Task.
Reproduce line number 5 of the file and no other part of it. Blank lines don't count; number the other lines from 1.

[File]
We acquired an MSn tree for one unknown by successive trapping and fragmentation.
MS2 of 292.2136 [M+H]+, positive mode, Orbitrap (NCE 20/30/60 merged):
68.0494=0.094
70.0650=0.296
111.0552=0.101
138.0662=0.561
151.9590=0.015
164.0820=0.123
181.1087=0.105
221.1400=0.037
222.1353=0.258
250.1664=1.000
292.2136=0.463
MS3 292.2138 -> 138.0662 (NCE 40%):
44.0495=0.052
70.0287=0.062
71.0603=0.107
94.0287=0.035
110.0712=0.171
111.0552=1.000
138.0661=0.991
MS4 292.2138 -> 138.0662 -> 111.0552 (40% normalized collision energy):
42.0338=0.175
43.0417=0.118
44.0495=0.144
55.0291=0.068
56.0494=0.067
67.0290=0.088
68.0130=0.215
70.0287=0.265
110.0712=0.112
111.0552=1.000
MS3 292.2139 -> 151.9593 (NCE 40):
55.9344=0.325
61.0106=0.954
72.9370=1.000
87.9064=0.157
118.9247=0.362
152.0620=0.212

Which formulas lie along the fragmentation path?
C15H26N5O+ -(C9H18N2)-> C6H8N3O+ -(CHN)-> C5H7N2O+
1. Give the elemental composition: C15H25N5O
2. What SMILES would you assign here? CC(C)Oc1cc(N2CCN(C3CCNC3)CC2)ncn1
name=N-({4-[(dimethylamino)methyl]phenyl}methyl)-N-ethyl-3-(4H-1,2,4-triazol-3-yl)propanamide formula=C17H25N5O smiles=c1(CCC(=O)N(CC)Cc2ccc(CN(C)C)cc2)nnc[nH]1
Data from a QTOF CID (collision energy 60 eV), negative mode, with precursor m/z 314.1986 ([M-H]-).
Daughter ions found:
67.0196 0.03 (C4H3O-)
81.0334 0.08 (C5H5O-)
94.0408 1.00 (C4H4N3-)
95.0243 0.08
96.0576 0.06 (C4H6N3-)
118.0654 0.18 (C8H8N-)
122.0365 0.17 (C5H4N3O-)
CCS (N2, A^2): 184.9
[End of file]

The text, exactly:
111.0552=0.101